Night Shift And Cancer - page 8

"The researchers studied 78,586 women taking part in a long-running program called the Nurses' Health Study. The nurses who worked night shifts at least three times a month for 15 years or more had a... Read More

  1. by   sbic56
    Originally posted by Good_Queen_Bess
    So then, not only do we have one of the most hazardous jobs in terms of:
    (a) abuse & violence
    (b) stress
    (c) COSHH (control of substance hazardous to health): ie toxins such as drugs, oxygen, boldily fluids, cleaning fluids, sharps, etc
    (d) Inadequate staffing level = possible unsafe practice, more of the above
    (e) Low moral, poor support and crap wages
    (f) Moving & Handling

    Due to putting strain on the body because of shift work, we also have a higher risk factor of premature DEATH.

    Nice to know isn't it.
    :chuckle You've gotta larf (or cry)!
    Interesting point, Good_Queen_Bess! As you say, may as well laugh about it! I wonder what the average life expectancy of a life long nurse is? Is that in itself adding to the shortage? I know it is hardly scientific, but over the years I have known many nurses who are no longer with us...and yes, they died before they retired. There must be stats somewhere on this. Interesting thread.
  2. by   Chiaramonte
    How can one get more sunlight working days and being inside all day? I would think those of us who work nights and get up at noon to enjoy BEING in the sun would fair better than those inside until 3:00pm with all the "artificial sunlight".
    After enjoying my sun-filled activities with my kids I slip back into bed at 7:00pm and sleep til I have to get ready for work.
    Boy, the people in Alaska who have so much more darkness than us must be dropping like flies...has anyone done a study on night shift workers in Alaska, I wonder...
  3. by   sbic56
    Originally posted by NightMoonRN
    How can one get more sunlight working days and being inside all day? I would think those of us who work nights and get up at noon to enjoy BEING in the sun would fair better than those inside until 3:00pm with all the "artificial sunlight".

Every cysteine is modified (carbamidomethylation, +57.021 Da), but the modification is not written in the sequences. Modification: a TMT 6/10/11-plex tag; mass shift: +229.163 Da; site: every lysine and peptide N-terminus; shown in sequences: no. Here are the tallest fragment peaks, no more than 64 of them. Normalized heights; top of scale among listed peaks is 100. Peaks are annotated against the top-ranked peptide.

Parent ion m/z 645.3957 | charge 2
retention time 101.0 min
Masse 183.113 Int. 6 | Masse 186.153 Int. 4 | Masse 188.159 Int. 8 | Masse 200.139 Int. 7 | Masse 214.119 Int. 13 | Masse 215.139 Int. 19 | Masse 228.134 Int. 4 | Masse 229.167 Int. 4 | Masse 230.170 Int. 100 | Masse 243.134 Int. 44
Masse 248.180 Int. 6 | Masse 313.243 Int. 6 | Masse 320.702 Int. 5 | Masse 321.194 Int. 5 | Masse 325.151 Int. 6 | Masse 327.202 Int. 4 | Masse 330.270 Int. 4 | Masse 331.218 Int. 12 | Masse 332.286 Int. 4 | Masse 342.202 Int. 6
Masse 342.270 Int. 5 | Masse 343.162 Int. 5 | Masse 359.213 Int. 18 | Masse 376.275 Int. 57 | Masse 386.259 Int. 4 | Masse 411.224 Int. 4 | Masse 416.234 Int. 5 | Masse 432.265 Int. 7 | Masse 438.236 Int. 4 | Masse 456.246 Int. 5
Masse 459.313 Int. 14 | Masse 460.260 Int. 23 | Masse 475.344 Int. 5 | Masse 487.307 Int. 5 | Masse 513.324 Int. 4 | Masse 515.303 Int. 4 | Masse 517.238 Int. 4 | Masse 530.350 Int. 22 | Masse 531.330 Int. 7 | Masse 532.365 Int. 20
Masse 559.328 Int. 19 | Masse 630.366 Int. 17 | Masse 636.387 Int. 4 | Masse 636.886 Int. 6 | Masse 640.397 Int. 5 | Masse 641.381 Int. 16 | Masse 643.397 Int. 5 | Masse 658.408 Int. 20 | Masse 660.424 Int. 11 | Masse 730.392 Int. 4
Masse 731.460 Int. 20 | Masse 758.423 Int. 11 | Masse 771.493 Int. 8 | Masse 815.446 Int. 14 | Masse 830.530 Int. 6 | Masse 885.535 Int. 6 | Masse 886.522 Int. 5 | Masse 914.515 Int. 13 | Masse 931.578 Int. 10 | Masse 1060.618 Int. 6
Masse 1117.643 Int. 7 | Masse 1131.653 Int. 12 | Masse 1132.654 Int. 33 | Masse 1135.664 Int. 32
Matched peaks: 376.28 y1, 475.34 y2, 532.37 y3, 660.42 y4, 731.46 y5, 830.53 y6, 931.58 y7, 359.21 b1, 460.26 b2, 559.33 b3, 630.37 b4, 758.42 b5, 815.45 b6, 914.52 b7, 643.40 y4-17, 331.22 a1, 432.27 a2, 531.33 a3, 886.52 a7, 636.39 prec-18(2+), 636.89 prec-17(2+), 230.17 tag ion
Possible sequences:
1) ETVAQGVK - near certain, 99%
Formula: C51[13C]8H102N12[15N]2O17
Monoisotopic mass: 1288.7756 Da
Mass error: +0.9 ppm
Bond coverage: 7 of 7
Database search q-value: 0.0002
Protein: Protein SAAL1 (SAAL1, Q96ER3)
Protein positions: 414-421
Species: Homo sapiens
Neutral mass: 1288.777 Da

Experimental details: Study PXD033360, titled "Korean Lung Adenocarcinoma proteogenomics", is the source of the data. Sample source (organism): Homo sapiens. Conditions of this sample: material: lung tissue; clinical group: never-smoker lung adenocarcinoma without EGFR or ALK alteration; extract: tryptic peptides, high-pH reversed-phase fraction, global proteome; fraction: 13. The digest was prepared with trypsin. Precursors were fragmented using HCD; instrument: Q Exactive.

After enjoying my sun-filled activities with my kids I slip back into bed at 7:00pm and sleep til I have to get ready for work.
    Boy, the people in Alaska who have so much more darkness than us must be dropping like flies...has anyone done a study on night shift workers in Alaska, I wonder...

    Melatonin is produced at night and regular exposure to sunlight affects the production cycle, which peaks in the middle of the night. Artificial light suppresses melatonin production.
    The above quote is from the article I had given the link to a couple of posts ago. It seems that the problem is with the heavy exposure to artificail light supressing meletonin production, plus the disruption of the circadian rythym by staying up at night. I am thinking that some may be affected more than others having a predispostion as is so with many other health problems. I have Seasonal Affective Disorder which is caused by a disruption in the uptake of seretonin in the brain. I believe alot of our maladies originate from hormonal and chemical disruption and that we are just discovering the real impact of these disruptions.
  4. by   oraibi
    Originally posted by sbic56 :

    I believe alot of our maladies originate from hormonal and chemical disruption and that we are just discovering the real impact of these disruptions.

    hi,

    this discussion, like most about cancer, illustrate that clearly more is unknown than is known about the cause . . .

    most likely the *answer* is multifactorial

    lately i've been hearing that cancer might be more like a symptom of an impaired immune system than a separate disease on its own

    apparenlty we all have cancer cells in our bodies from time to time but a well-functioning immune system is able to identify and take care of these cancer cells before they become a problem

    when looking at cancer prevention i tend to look at activities that enhance the function of the immune system, like exercise, fresh air, stress reduction/managment, enjoyment, eating real food, etc.

    to good health . . . and what we do have control over!

    ~O
  5. by   sbic56
    oraibi
    Nice post! I believe a properly functioning immune system is very important in warding off cancer, as it is with many pathological processes. It makes alot of sense that anything from a disruption in our circadian rythym to the ultimate aging and subsequent loss of efficiency of the immune systems is going to raise ones chances of being afflicted with cancer.